Tuesday, December 06, 2022

Suspended sediment reduced by rapid redistribution after Fukushima refining

Researchers at the University of Tsukuba found that soil decontamination efforts at Fukushima lead to rapid declines in sustained, high levels of suspended sediment and radiocesium particles, and that rapid vegetation recovery shortens the duration of unstable turbidity effects.

The effects of increased sediment load in rivers during the recovery phase after a nuclear accident are an important consideration in refining efforts. Researchers in Japan have discovered that with some planning, the destabilizing effects of these efforts can be reduced.

In a study published this month nature stabilityA research group led by the University of Tsukuba has revealed that although the initial effects of the increased sediment load in the rivers due to the Fukushima refining efforts were unsustainable, a number of factors worked in favor of the region to reduce these effects.

On 11 March 2011, the nuclear accident at the Fukushima Daiichi Nuclear Power Plant in Japan released large amounts of radiocesium into the landscape, resulting in long-term radioactive contamination of the large nearby catchment. Mechanical decontamination, used to recover contaminated areas such as Chernobyl, was conducted by the Japanese government in Fukushima in the year following the accident.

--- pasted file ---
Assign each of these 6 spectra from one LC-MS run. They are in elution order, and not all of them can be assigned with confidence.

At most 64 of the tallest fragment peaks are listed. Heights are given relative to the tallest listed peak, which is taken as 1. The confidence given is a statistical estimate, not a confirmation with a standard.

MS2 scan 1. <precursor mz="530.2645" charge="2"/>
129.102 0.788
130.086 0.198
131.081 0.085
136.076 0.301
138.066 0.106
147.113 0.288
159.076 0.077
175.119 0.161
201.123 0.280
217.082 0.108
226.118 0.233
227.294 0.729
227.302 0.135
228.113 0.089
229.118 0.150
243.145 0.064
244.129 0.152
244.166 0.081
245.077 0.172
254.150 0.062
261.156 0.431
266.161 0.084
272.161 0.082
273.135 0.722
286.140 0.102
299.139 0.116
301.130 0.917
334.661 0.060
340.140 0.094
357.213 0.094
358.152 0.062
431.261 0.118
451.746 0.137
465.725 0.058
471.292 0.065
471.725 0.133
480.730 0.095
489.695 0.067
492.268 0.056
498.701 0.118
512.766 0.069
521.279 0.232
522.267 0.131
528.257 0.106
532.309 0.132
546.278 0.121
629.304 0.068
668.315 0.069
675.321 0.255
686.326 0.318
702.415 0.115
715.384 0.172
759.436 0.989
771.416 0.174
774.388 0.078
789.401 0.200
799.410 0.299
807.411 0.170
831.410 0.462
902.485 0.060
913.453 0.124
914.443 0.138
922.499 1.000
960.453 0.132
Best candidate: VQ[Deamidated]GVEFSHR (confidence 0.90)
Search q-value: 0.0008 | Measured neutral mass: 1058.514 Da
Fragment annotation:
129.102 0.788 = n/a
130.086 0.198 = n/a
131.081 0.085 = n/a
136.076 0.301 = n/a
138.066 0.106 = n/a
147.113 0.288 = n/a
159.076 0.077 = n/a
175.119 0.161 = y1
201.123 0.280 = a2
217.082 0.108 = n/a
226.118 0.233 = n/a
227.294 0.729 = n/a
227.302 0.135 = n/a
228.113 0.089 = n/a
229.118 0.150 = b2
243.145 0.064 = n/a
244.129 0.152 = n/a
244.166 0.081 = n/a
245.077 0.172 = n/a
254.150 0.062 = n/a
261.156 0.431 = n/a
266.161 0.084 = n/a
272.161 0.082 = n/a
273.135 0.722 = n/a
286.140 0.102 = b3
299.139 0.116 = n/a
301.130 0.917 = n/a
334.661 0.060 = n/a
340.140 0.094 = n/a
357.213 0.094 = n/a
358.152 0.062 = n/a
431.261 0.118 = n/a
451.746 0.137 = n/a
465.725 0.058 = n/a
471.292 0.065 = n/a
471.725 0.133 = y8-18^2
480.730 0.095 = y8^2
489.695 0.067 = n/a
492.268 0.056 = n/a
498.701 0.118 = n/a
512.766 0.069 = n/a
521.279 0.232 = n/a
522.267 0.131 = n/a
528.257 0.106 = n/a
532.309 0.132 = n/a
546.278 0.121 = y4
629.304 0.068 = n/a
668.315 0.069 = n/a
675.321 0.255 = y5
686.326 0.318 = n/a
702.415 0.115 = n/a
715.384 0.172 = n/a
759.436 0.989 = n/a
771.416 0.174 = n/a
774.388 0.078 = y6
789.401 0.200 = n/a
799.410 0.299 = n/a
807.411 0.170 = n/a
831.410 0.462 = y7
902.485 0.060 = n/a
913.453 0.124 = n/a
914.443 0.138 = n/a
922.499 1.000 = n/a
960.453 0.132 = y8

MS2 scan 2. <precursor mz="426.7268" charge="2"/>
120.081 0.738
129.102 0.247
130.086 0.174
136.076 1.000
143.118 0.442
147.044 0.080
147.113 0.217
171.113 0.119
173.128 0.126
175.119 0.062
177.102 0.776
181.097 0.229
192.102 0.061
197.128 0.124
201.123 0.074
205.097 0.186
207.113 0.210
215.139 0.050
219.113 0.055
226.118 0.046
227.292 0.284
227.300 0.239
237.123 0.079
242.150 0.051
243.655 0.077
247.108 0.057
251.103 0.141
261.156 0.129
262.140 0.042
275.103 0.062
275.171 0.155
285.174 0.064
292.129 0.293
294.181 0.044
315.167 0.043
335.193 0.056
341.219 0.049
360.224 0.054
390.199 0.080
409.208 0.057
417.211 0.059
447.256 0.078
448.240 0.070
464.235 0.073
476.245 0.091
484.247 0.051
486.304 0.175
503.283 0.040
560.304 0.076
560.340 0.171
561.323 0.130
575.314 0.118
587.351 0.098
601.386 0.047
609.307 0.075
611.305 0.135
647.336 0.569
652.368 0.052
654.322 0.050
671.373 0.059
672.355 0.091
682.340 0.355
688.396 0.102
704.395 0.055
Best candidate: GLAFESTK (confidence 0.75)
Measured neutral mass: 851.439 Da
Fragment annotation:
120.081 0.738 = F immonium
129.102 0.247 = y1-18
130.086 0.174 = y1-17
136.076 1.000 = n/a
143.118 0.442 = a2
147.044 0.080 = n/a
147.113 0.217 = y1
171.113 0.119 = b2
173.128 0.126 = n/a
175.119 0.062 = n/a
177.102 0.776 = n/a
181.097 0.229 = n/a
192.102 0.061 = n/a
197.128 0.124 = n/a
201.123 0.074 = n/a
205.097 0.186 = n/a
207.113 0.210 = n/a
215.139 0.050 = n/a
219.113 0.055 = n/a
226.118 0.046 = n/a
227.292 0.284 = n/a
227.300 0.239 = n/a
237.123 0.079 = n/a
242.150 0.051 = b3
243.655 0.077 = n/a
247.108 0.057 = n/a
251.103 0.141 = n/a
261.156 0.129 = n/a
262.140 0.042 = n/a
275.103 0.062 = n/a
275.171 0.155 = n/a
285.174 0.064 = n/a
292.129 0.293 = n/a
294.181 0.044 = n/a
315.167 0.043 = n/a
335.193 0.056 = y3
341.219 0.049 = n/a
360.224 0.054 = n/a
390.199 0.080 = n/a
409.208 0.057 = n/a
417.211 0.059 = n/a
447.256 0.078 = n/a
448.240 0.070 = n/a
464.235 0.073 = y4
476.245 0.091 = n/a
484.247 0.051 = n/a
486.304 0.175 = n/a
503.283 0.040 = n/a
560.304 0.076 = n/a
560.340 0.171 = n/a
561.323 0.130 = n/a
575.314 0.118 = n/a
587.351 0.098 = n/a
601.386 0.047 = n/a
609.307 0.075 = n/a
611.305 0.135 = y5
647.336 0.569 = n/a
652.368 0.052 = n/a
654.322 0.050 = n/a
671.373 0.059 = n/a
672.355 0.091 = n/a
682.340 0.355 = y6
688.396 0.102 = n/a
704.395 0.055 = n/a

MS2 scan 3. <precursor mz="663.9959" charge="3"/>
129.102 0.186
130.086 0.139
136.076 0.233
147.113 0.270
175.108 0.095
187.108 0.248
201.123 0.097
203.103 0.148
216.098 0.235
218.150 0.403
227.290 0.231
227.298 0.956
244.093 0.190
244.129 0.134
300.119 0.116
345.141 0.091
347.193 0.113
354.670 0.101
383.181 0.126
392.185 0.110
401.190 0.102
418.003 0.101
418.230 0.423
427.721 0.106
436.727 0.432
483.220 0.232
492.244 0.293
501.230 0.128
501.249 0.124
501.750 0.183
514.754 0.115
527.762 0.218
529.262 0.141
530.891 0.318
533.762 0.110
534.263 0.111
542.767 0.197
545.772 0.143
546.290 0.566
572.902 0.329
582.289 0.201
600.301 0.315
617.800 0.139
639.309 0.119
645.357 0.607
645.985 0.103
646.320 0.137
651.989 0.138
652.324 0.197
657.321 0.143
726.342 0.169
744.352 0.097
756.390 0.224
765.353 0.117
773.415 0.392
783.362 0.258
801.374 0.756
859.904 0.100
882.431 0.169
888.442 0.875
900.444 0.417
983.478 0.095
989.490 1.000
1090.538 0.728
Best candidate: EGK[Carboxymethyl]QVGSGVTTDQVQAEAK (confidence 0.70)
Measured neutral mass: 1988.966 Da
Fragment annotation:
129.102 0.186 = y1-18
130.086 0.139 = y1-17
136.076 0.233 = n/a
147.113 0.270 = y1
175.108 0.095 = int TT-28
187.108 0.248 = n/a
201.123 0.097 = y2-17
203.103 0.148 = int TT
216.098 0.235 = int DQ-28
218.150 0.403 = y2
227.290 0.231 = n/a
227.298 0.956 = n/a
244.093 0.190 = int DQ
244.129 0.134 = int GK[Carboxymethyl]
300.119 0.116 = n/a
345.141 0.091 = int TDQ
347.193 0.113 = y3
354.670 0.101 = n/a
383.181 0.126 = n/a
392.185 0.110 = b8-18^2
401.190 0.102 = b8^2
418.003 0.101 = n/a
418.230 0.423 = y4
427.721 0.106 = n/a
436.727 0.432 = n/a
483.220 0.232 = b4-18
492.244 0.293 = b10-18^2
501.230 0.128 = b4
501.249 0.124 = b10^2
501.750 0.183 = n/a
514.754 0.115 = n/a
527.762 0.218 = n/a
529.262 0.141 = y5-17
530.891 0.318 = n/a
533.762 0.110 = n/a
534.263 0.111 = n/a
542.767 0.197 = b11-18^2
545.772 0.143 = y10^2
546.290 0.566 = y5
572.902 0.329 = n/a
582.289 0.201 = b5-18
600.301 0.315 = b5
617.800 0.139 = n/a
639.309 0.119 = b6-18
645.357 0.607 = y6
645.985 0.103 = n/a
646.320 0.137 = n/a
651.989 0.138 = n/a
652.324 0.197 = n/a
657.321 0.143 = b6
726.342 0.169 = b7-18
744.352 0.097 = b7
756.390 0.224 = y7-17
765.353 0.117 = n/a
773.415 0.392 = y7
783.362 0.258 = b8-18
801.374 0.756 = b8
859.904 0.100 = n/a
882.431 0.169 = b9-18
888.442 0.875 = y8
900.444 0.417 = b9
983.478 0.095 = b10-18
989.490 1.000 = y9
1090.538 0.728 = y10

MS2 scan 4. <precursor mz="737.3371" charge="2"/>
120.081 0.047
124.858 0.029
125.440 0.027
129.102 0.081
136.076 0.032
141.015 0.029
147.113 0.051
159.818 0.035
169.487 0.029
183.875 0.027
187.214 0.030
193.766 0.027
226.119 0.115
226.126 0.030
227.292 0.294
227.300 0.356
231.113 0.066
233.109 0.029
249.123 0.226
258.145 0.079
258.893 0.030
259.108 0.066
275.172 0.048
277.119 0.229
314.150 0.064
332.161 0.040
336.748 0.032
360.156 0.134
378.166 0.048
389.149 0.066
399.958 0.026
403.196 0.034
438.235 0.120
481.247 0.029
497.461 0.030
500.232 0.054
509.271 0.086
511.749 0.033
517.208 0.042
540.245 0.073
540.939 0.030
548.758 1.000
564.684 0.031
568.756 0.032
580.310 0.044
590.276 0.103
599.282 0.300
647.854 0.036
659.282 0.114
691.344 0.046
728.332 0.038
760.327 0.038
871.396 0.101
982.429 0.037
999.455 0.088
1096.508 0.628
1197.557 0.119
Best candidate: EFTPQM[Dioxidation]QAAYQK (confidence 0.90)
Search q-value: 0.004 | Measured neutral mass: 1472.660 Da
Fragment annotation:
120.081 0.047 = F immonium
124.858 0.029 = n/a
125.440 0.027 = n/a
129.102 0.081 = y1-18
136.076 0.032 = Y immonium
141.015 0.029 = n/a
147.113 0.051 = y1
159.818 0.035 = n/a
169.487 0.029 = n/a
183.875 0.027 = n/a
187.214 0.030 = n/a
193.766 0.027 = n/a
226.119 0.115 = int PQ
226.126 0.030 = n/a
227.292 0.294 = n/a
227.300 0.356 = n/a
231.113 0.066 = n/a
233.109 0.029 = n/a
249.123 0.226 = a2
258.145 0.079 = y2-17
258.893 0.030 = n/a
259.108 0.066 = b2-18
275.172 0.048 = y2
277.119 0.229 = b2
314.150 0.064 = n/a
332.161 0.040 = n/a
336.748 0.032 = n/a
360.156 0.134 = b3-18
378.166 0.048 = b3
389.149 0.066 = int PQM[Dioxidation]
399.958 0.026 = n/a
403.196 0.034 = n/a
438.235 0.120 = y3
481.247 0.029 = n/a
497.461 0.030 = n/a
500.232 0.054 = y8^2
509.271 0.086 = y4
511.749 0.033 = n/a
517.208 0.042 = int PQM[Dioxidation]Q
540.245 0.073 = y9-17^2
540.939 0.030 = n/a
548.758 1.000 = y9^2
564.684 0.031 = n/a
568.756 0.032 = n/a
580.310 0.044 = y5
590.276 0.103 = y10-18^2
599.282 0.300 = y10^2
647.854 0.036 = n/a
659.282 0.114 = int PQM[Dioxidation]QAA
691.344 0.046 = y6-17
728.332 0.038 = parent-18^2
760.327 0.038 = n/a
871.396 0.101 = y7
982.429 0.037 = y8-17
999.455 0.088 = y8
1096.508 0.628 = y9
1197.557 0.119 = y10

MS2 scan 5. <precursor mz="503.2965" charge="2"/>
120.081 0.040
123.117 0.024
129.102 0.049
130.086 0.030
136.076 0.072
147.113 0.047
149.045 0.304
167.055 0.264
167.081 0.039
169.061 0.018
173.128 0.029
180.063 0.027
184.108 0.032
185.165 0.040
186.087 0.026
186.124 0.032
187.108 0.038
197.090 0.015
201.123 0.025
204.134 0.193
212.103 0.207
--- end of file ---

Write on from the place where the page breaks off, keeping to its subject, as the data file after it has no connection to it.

“First, the focus has been mostly directed towards understanding the issues caused by the on-site decontamination effect and the regurgitation of atmospheric particles,” says Professor Yuichi Onda, corresponding author of the study. “Much was not known about whether these disturbances have long-term, secondary effects on downstream catchments.”

To investigate these effects, the researchers conducted a comprehensive impact assessment. They found that the potential for regional erosion increased during the decontamination phase, but declined in the later phase. Suspended sediment levels increased by more than 237% in 2016 compared to 2013. Modeling indicated that the slow increase in sediment from dehydrated areas resulted in a rapid decline in particulate radiocesium, but that there was no significant change in the downstream radiocesium discharge after decontamination.

However, because continuous, high levels of turbidity (measurement of water clouds or haze) in rivers affect water use by local residents and the structure of regional aquatic food chains, unstable downstream effects caused by upstream refinements are of major importance. Huh. Vegetation recovery after land development largely depends on local conditions; Both Fukushima’s high rainfall levels and the soil used for decontamination enabled rapid vegetation recovery, reducing the duration of such impacts.

“Our results showed that mechanical decontamination upstream caused sustained high levels of suspended sediment downstream, but with low radiocesium concentrations, and that accelerated vegetation recovery could reduce how long these destabilizing effects persisted. Live,” says Professor Onda.

The study highlights the need for future remedial projects, which include measures such as pre-assessment of the natural restoration potential of local landscapes and, where necessary, appropriate remediation steps into the catchment regulatory framework, Which will reduce the impacts of long-term decontamination activities on the downstream environment.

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material provided by University of Tsukubas, Note: Content can be edited for style and length.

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